When one buffet closes, another one opens…right? House of Buffet opened recently in the former Ryans Steak House building on East State Street. Each time I drive by, I see the standard four cars in the lotbut this time I went in.
Normally, I choose not to frequent buffets since I rarely gorge myself enough at one sitting to make the buffet experience a worthwhile one. This day, I felt I could tackle the buffet to get the most for review.
The lobby has a small pond that welcomes loose change, but there are few other adornments. The giant buffet lines are actually organized wellthe more ethnic Asian foods are the first case you see. Parallel to that is a whole case of fried dishesboth American and Asian. As you continue toward the back of the restaurant, you come upon the soups and sides. The picky eater has to pass by these cases to get to the American and popular dishes, which hide toward the back with salad and dessert. I was done getting the lay of the land and was ready to eat.
Round one included a mix of noodles with chicken and broccoli, a seafood combination, beef with mushrooms and green beans. I avoid the spicier fares (which there are a number of) and notice as I go that most of the dishes are correctly labeled. There are spaces for weekend night specials, such as crab legs, but since my visit fell on a weekday, a different fare sat in that space. Most of the food was heated to an acceptable temperature. I understand the difficulty of keeping a correct temperature when the customer volume varies so drastically, and it does not detract from the experience.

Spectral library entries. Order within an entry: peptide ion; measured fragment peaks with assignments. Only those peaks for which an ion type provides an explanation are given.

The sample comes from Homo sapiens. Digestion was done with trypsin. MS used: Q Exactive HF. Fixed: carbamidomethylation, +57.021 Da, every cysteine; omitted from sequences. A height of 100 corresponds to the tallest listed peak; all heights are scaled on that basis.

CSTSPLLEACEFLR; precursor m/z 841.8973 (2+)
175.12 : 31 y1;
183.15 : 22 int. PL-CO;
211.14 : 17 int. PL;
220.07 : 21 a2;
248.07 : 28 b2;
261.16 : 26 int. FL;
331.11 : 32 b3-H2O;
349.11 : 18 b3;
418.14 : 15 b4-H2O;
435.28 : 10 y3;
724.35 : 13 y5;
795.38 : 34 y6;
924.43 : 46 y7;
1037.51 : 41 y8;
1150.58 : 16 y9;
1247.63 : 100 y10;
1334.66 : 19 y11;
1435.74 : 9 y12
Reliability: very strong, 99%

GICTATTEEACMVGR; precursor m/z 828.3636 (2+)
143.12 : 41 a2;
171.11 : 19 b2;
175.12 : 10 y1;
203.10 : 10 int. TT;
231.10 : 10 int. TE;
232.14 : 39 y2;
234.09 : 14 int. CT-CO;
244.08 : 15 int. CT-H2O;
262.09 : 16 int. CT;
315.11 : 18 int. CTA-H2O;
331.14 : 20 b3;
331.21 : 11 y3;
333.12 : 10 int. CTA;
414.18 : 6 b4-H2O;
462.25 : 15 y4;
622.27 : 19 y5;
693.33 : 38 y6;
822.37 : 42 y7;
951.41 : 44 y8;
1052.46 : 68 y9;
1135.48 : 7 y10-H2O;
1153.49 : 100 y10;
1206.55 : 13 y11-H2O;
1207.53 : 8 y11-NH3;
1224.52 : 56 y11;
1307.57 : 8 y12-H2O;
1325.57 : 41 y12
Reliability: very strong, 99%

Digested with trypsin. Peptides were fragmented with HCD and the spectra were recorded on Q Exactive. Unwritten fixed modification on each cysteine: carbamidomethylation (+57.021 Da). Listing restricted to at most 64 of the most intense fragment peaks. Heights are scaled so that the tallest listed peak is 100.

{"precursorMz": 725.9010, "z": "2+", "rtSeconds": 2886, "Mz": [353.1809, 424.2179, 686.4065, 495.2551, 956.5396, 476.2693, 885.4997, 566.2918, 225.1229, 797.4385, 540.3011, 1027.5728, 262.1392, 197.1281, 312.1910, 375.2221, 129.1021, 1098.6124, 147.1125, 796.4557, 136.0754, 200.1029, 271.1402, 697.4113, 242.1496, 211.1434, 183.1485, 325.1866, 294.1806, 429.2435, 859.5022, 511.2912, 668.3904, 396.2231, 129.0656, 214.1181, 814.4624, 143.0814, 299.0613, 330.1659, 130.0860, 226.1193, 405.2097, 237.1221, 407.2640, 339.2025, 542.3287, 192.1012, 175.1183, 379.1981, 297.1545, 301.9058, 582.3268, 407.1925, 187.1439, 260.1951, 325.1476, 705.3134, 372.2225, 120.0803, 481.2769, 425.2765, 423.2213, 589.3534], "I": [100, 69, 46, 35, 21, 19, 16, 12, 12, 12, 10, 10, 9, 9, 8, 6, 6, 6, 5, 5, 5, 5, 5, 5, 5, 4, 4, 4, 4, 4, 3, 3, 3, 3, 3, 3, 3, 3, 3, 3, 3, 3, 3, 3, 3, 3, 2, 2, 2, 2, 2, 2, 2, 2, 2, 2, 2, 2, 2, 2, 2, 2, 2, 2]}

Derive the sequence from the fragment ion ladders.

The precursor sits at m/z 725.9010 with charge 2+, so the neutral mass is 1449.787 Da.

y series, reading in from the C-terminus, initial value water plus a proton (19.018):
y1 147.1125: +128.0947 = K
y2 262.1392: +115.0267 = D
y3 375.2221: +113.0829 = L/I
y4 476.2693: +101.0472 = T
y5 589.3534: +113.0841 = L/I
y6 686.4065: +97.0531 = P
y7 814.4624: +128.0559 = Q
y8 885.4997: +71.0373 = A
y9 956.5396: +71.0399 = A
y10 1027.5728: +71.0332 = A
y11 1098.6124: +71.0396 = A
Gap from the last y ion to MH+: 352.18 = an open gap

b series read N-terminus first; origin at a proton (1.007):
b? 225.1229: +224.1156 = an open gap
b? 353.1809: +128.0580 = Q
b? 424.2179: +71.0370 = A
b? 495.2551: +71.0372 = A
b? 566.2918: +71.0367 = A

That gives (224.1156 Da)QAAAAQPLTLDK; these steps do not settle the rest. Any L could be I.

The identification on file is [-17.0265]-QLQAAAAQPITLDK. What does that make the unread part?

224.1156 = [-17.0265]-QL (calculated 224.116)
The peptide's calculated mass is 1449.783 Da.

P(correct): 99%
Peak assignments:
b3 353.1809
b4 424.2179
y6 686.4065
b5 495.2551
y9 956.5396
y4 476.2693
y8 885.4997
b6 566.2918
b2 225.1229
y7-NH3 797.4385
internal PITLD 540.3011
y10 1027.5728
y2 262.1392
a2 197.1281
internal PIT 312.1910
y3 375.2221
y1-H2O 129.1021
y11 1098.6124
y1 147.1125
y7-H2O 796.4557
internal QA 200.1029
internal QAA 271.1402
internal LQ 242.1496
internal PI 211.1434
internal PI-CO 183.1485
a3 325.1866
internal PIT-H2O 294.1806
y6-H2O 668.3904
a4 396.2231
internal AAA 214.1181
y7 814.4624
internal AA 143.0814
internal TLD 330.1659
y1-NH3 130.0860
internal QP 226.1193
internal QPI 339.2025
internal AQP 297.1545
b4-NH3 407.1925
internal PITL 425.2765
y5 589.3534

Round two had to include some staples of Asian cuisine. Crab rangoon, egg drop soup and an egg roll sat alongside a helping of peanut butter chicken. Im probably biased since I eat more than my share of peanut butter, but I found it outstanding. The crab rangoon filling was a little more viscous than I normally eat, and the egg roll a bit stringy. I think I was happier with round one.
I know I have to try as much as possible, but I have to pass up the enticing dessert bar. House of Buffet offers a number of fresh fruits and light sweets, not the usual pile of junk a lot of places call a dessert bar. How I wish I would have brought my big belt. I have eaten beyond my capacity, and am ready to roll out the door.
Before you leave the House of Buffet, stop behind their register and check out the items for sale. If you know someone who loves Asian style, they sell bamboo pots, Buddha statues, figurines and tea sets. Prices here are much more reasonable than many places I have seen, and the quality is very similar.
House of Buffet also offers carry-out, with prices ranging from $6.95 to $10.95 for dinner-size orders. They are at 5051 E. State St., and their hours are: 10:45 a.m.-9:30 p.m., Sunday-Thursday; 10:45 a.m.-10:30 p.m., Friday and Saturday. Ive driven by the other buffet places in town, and their lots are always crowded. If youre looking to belly up to the grazing bar, House of Buffet is an excellent alternative.
from the April 18-24, 2007, issue